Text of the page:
Plants respond to attacks by herbivores or pathogens by activating defense programs that drive off or even kill the attackers. These defense responses require a great deal of the plant's energy and reserves, which would otherwise be invested in growth and reproduction. So, it's very important to strictly control the activity of defense genes. Hormones, such as the jasmonates, are crucial in this process and the plant produces these hormones when subjected to stress conditions.
The presence of the jasmonates sets a complex chain reaction in motion, starting with the degradation of the so-called JAZ proteins. This in turn frees up another protein (MYC2), which is the signal for launching the genetic defense programs and stopping the plant's growth. The presence of the JAZ proteins keeps the defense mechanism 'turned off'. Until now, it has been unclear how the JAZ proteins are able to block the MYC2 protein's activity.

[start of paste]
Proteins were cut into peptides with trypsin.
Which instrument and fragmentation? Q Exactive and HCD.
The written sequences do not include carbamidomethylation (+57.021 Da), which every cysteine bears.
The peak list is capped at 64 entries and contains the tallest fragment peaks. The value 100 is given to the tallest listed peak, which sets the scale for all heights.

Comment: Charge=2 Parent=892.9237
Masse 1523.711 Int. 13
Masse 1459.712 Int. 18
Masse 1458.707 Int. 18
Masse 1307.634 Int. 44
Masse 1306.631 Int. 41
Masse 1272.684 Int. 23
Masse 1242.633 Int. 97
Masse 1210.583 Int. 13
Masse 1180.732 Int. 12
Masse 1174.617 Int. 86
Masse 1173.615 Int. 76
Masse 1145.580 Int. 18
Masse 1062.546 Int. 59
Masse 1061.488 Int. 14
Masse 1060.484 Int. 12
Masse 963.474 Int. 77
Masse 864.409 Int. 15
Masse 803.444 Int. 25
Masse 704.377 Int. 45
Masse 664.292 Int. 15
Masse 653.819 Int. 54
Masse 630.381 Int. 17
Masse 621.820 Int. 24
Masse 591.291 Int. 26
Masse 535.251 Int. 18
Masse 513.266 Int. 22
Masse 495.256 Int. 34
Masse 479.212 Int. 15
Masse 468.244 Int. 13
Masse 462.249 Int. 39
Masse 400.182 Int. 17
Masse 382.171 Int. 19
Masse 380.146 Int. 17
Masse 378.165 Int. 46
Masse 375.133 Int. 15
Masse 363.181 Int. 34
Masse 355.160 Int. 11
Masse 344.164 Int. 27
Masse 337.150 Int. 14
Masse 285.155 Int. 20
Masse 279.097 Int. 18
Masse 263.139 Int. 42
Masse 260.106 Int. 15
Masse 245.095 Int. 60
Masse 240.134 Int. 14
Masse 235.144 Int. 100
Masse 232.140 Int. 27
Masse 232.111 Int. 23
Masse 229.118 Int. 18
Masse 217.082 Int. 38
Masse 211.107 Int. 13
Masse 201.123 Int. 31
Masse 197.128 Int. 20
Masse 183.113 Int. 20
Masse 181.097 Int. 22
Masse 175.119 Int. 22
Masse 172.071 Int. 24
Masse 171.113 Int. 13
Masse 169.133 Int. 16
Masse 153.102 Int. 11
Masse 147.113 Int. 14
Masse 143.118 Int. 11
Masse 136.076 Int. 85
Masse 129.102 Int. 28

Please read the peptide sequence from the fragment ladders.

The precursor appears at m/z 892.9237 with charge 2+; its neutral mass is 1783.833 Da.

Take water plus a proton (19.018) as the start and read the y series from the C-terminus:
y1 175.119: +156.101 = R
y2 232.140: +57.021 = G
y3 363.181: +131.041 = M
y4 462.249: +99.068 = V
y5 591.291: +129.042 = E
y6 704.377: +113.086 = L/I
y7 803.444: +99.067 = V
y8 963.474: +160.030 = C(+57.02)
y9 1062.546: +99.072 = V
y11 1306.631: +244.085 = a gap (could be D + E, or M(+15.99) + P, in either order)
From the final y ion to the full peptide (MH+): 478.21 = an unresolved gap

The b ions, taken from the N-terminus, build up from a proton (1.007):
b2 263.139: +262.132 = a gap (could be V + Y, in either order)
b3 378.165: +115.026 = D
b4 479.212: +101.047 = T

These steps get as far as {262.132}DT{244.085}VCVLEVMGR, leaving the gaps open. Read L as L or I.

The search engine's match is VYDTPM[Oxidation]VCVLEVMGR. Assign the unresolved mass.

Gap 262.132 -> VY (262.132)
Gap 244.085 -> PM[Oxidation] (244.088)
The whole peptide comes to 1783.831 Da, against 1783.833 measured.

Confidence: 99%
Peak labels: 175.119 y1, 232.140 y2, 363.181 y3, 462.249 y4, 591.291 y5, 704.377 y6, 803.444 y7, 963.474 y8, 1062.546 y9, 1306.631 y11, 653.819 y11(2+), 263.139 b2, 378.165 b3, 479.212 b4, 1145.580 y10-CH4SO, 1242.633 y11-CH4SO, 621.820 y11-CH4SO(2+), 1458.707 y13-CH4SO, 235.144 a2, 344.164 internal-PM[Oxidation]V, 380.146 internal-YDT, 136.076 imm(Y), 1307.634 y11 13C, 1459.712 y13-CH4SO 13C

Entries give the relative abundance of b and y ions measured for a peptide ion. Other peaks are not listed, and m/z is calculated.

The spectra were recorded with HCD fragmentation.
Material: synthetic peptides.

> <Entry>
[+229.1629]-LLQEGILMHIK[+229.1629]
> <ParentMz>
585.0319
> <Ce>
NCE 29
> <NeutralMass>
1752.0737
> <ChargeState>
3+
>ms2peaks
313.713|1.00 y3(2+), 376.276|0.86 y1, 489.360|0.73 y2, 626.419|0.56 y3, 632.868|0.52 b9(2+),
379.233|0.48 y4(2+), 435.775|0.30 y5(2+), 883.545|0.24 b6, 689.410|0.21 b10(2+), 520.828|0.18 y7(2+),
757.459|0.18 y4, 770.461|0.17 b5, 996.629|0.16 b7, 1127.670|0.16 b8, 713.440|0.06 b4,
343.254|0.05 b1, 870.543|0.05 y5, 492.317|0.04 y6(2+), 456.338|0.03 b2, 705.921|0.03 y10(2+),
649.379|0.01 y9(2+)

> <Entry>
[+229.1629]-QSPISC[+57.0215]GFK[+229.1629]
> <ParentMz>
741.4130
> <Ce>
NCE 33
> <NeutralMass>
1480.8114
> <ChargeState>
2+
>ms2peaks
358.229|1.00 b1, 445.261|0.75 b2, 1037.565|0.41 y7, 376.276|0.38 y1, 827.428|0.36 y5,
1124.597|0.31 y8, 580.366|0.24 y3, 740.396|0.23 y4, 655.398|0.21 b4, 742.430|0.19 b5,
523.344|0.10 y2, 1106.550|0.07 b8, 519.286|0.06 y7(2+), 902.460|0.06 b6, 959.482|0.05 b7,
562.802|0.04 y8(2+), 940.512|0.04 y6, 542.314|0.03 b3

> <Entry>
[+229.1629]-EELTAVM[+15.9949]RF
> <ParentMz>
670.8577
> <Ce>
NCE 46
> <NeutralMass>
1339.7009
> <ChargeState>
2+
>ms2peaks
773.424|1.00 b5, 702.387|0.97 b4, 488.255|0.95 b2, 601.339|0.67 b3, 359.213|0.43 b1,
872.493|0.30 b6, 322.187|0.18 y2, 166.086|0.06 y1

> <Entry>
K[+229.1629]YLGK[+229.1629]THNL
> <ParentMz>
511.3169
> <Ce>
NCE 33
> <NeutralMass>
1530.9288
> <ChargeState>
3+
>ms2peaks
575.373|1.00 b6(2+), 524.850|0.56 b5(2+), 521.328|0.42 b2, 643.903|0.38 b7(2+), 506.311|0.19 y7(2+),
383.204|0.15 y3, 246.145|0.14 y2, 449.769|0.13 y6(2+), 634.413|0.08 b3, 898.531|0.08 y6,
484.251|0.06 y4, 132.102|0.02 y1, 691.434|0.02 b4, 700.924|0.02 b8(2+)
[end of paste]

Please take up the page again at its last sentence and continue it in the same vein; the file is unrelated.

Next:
A trio of NINJA, JAZ and TPL
Thanks to the work of Laurens Pauwels and Jan Geerinck from the team of Alain Goossens (VIB/Ghent University), that problem has now been clarified. It turns out that a newly discovered protein called NINJA (Novel INteractor of JAZ) connects the JAZ proteins with still another protein called TPL. As long as these proteins appear as a trio, they bind to MYC2 and that protein remains inactive. The moment that the JAZ proteins disappear as the consequence of stress and the subsequent production of the jasmonates MYC2 springs into action, triggering the plant's defense mechanism. The researchers have worked with Spanish colleagues from the CSIC/University of Madrid and have used a proteomics-based technology developed by Geert De Jaeger (VIB/Ghent University) and Erwin Witters (VITO/University of Antwerp). This technology makes it possible to determine the composition and production of protein complexes in plants.
Link between growth and stress
It has previously b
|Contact: Joris Gansemans|
VIB (the Flanders Institute for Biotechnology)